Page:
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The University of Southampton
Ocean and Earth Science, National Oceanography Centre Southampton

Research project: Southern Ocean Carbon Uptake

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The Southern Ocean sequesters vast amounts of carbon and heat from the atmosphere, thereby mitigating climate warming. This exchange occurs mainly during winter, when intense mixing brings large volumes of deep water in contact with the atmosphere. SO-CUP investigates the magnitude and drivers of carbon uptake with novel wintertime observations made available recently with the deployment of autonomous profiling floats.

Meridional circulation and CO2 fluxes in the Southern Ocean.
Meridional circulation and CO2 fluxes in the Southern Ocean. C.Ofelio.

The Southern Ocean (SO) is a disproportionately important region, relative to its size, for mitigating the consequences of the anthropogenic climate change, being responsible for 43% and 75% of the ocean uptake of anthropogenic CO2 and heat, respectively. The Subantarctic Mode Water (SAMW) and Antarctic Intermediate Waters (AAIW) effect the bulk of this uptake. Yet the dynamical processes that control the formation of these water masses in the thick winter mixed layers to the north of the SubAntarctic Front (SAF), and the associated drawdown of carbon, are not well understood, primarily as a result of the scarcity of data during winter in this remote region. Hence, the present and future evolution of the SO carbon sink remains the subject of vigorous debate. The main goal of the SO-CUP project is to identify and quantify the processes that control the amount of inorganic carbon that is subducted with the SAMW/AAIW. To do so, the work plan integrates the use of recent in situ observations from biogeochemical Argo floats and a state-of-the-art data-assimilating, high-resolution coupled biogeochemical-physical ocean model (B-SOSE). Through analysis of these novel datasets, which allow for unprecedented data coverage of the SO in winter, the SO-CUP project will produce a major step forward toward understanding the ventilation and carbon uptake processes in the SO, and will help to predict their response to ongoing and future climatic changes.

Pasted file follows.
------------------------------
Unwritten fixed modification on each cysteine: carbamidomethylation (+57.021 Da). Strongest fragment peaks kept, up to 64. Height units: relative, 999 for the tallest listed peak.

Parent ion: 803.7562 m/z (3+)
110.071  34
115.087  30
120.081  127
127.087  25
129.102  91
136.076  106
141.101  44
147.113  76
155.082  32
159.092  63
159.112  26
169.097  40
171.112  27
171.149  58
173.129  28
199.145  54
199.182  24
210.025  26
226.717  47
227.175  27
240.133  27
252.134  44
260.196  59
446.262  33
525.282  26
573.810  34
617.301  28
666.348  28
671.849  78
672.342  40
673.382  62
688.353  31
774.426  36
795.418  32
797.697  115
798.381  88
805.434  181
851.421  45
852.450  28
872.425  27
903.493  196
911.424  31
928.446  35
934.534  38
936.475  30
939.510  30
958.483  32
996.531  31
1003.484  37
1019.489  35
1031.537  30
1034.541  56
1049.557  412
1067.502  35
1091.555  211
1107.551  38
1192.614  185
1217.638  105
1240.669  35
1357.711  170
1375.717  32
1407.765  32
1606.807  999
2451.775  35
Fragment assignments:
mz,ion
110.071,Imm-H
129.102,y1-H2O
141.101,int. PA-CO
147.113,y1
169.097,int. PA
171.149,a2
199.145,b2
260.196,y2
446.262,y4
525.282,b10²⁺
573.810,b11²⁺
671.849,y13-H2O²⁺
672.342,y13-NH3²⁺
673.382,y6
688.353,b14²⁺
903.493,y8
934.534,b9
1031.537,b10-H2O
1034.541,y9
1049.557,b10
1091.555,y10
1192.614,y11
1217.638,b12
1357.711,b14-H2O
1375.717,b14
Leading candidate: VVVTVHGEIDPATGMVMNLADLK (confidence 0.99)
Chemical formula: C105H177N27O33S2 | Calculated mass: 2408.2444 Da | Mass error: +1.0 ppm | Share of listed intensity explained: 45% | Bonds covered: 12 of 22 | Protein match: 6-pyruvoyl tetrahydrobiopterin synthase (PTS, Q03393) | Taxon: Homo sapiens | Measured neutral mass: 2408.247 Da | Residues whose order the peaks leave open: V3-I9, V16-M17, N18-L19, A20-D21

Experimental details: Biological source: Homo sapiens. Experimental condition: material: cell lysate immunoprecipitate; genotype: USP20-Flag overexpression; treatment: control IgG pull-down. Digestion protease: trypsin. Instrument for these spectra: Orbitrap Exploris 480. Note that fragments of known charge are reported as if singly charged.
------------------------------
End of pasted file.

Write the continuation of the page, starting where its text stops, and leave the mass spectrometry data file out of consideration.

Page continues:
Principal Investigator: Bieito Fernández Castro

Funding provider: Marie Skłodowska-Curie Actions - H2020 Program - European Commission

Funding dates: September 2020 - September 2022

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